Sometimes in business and really in life you hit a point where you just are not getting results as fast as you want to. While we could easily talk about health or money habits, we are going to focus solely on how to take your start up company from a venture capital sucking leech to succeeding and producing real revenue. Time to put some boots on the ground.
The 3 areas we will focus on are by far the most important areas of your start up. Usually one or two of them get ignored pretty consistently which leaves founders and co-founders in a sort of red eyed, up all night, type of purgatory between starting a business and making it thrive. The 3 areas are product development, marketing and management of money.
How Good is your Product? Really?
It isn’t enough to just believe in your product, it has to be good. The believing in your product part comes in the second area we will talk about – marketing. If your product sucks, no one will believe in it (not even you, deep down).
What you need to focus on is developing a product of value. It doesn’t matter if the product is physical or not, it just has to seemingly produce value to the user. Diapers, for example, are seemingly useless to most adults. However, no one is going to deny they create massive value to baby’s and those that parent them. They do create value for adults who have the cash to buy them!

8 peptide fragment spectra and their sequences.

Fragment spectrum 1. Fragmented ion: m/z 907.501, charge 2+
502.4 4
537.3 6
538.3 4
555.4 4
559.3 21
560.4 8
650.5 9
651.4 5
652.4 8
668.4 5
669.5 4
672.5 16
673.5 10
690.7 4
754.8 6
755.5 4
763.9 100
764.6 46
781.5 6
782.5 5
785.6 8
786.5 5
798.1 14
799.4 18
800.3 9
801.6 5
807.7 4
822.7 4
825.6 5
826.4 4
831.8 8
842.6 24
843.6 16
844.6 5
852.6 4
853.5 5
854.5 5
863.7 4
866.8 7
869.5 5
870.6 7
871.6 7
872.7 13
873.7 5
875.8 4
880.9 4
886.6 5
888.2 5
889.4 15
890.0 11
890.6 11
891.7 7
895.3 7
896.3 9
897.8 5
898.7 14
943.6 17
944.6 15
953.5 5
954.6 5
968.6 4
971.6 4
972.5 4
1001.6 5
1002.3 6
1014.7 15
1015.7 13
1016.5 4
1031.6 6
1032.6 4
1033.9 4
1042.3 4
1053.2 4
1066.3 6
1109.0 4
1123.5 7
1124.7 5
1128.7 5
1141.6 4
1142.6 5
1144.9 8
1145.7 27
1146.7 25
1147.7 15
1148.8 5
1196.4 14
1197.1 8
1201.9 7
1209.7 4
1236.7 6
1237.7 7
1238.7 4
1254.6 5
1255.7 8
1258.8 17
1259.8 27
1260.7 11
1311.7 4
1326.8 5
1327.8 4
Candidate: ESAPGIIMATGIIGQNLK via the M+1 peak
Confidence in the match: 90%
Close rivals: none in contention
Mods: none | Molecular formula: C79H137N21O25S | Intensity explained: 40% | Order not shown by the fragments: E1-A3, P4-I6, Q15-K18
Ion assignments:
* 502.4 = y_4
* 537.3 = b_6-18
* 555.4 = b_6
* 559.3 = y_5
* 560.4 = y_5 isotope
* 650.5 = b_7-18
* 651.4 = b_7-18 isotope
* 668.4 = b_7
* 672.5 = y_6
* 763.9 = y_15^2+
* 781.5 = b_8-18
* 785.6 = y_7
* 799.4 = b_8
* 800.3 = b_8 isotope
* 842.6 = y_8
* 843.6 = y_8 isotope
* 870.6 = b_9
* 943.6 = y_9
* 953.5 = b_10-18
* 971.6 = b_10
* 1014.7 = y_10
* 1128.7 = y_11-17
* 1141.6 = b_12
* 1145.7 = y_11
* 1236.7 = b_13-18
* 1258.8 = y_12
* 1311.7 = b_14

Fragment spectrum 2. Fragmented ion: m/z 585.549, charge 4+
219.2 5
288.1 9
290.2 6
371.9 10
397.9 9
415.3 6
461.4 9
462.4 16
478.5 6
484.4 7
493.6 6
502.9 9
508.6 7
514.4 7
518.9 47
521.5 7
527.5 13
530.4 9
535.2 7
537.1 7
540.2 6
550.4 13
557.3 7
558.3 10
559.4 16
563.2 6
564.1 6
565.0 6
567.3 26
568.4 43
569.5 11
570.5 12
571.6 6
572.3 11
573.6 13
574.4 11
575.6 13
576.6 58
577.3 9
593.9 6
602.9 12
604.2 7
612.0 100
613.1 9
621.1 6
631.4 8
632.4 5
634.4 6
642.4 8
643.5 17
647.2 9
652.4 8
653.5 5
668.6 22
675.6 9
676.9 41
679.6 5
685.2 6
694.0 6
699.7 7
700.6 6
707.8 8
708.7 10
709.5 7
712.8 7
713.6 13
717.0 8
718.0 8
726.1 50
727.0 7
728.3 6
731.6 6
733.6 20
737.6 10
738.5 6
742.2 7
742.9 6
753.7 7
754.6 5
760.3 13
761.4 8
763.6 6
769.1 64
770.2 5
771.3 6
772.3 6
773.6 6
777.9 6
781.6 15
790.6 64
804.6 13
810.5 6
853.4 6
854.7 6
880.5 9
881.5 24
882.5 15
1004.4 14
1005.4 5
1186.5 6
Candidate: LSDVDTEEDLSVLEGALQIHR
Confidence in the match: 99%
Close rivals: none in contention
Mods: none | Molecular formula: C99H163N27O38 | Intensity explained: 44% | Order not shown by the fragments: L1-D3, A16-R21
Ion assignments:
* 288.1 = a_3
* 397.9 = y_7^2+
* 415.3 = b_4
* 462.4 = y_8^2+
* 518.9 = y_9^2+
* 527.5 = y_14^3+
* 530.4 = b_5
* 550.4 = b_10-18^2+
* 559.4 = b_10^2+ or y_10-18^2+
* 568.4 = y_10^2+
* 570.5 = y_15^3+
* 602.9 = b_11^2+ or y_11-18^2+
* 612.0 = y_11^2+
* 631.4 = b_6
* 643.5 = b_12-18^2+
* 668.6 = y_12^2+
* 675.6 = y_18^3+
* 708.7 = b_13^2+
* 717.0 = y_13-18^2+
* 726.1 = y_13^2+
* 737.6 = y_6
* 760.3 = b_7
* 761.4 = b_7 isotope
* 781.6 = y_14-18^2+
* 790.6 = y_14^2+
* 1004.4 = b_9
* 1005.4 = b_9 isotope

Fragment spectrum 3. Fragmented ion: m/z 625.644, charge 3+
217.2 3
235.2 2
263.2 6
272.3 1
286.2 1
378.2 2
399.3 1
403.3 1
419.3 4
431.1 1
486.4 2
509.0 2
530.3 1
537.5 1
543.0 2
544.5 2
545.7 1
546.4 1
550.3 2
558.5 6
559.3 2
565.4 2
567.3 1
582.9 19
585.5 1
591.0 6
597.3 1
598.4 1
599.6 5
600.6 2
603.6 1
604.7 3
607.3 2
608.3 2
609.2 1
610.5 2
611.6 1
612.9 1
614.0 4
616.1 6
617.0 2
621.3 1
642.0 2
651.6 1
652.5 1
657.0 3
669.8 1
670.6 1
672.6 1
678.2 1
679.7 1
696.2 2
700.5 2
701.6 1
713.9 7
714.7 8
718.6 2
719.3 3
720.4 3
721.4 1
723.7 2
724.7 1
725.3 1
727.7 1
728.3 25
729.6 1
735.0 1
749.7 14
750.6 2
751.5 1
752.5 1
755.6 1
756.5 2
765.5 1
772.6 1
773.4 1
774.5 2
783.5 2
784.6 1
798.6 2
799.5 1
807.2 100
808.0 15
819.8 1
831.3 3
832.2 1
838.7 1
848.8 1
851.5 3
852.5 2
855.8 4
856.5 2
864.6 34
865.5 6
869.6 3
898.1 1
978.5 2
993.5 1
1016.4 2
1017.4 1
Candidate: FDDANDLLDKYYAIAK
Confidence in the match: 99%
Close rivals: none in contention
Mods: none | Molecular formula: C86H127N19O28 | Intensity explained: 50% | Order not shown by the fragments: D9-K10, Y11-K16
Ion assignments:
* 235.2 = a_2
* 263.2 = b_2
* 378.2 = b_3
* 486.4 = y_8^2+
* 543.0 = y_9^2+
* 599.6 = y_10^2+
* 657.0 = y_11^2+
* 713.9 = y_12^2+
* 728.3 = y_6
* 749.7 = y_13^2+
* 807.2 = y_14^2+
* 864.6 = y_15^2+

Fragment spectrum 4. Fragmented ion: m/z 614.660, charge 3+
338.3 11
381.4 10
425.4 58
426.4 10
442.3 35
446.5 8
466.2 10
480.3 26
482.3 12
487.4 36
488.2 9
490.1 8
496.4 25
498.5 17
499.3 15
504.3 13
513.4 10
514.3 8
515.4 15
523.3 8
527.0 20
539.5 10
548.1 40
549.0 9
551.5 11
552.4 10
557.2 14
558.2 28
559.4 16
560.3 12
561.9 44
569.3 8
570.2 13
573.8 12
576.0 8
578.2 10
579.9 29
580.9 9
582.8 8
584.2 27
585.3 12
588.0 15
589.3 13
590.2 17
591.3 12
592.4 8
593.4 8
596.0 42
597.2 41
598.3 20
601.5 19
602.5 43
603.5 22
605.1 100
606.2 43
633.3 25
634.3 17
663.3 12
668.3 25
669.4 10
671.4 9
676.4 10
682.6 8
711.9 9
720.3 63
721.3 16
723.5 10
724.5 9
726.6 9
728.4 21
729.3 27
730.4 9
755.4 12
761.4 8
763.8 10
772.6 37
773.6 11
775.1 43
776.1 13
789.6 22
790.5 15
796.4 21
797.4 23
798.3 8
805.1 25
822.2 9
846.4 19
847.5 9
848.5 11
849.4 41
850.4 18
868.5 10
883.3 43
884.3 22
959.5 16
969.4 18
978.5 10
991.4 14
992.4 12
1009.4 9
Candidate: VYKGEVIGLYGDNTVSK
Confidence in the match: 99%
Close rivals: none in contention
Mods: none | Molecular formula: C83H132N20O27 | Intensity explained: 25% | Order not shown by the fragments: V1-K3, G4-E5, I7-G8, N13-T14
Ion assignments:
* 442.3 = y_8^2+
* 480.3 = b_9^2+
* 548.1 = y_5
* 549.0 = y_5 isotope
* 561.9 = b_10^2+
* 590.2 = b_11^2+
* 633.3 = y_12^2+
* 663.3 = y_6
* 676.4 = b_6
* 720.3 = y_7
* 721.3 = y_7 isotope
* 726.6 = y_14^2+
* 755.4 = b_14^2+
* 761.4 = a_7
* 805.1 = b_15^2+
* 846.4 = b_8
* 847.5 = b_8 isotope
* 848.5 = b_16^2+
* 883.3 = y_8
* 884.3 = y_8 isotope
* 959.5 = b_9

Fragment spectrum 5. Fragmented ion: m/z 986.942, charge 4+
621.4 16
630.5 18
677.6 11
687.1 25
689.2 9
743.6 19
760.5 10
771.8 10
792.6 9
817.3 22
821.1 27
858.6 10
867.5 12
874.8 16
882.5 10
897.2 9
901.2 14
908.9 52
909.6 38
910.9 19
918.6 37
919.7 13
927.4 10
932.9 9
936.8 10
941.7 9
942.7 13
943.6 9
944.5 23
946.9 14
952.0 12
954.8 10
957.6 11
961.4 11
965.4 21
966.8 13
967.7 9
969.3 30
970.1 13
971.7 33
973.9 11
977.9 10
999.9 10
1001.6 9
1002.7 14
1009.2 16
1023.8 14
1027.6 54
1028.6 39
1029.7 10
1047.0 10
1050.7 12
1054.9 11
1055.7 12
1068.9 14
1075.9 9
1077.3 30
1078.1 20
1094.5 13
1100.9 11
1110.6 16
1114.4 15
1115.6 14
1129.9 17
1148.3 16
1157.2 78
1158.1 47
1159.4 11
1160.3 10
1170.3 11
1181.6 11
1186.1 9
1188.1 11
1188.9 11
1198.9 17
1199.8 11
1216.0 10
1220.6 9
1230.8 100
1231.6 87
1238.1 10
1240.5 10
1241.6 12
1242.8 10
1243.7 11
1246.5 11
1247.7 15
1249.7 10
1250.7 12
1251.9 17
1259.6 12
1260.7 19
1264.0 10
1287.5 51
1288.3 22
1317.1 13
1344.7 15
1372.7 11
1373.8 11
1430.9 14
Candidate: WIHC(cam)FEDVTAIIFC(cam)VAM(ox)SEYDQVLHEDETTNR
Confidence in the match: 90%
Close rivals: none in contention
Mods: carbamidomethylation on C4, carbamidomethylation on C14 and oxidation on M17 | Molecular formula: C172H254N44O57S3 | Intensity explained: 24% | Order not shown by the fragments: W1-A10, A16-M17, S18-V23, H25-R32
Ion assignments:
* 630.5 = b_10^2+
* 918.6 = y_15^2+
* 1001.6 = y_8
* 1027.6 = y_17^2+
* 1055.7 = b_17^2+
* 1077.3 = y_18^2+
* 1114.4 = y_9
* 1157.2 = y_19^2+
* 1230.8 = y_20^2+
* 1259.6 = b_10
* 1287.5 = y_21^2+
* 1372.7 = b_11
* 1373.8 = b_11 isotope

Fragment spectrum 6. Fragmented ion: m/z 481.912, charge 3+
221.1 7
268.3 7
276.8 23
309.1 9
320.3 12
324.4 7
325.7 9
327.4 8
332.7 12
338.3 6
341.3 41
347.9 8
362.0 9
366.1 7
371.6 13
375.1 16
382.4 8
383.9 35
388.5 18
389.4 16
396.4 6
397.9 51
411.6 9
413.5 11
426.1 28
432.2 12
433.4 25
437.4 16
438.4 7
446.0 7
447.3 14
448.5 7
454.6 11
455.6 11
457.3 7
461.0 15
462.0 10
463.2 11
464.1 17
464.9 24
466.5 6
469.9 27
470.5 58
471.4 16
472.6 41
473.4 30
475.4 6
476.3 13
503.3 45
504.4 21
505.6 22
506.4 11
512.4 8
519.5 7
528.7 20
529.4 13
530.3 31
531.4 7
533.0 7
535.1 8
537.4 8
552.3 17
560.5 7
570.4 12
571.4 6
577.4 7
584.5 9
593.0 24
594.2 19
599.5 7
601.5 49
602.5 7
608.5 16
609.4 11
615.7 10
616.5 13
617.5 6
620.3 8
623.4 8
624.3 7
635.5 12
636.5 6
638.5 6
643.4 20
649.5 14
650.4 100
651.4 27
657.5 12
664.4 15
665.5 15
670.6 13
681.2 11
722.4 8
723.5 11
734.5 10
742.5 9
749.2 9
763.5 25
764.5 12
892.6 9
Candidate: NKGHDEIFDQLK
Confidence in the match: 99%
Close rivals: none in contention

If your product doesn’t have the potential to be valuable to people than you need to stop and start over. If it does have the potential, maybe you are just slacking on your marketing.
Your product is something that should be worked on every day and as you grow your user base you need to listen to their feedback.
Marketing Makes your Product a Reality
The most important type of marketing is word of mouth marketing and it is SO EASY to do if you have a good product. The problem is, most companies do not have a valuable product or simply do not know who they are targeting. Please check yourself at the door.
How is it easy? With the internet you have so many free tools to build relationships it’s scary. The most important things inside your initial start-up marketing plan should be:
1. Who could use my product?
2. Who are they listening to and following?
3. Build a list of these people
4. Contact them to give them free use in exchange for a review
5. Wash, rinse and repeat – again and again and again and again
With the above you are giving influencers in your industry free access to your product. Influencers… these are the people that your target market listen to and follow. If you have a useful product you will have no problem getting a ton of exposure. There are helpful sites like tomoson and buzzstream that can help you with this initial word of mouth campaign.
There are other methods of marketing that cost money such as pay per click advertising, social advertising, video (tv) and more. The word of mouth method can be done free and building relationships with relevant people in your industry is very important to your products success. We recommend that while your building relationships with key people, you also produce content that both they and their audience would want to consume. Valuable content to complement your valuable product.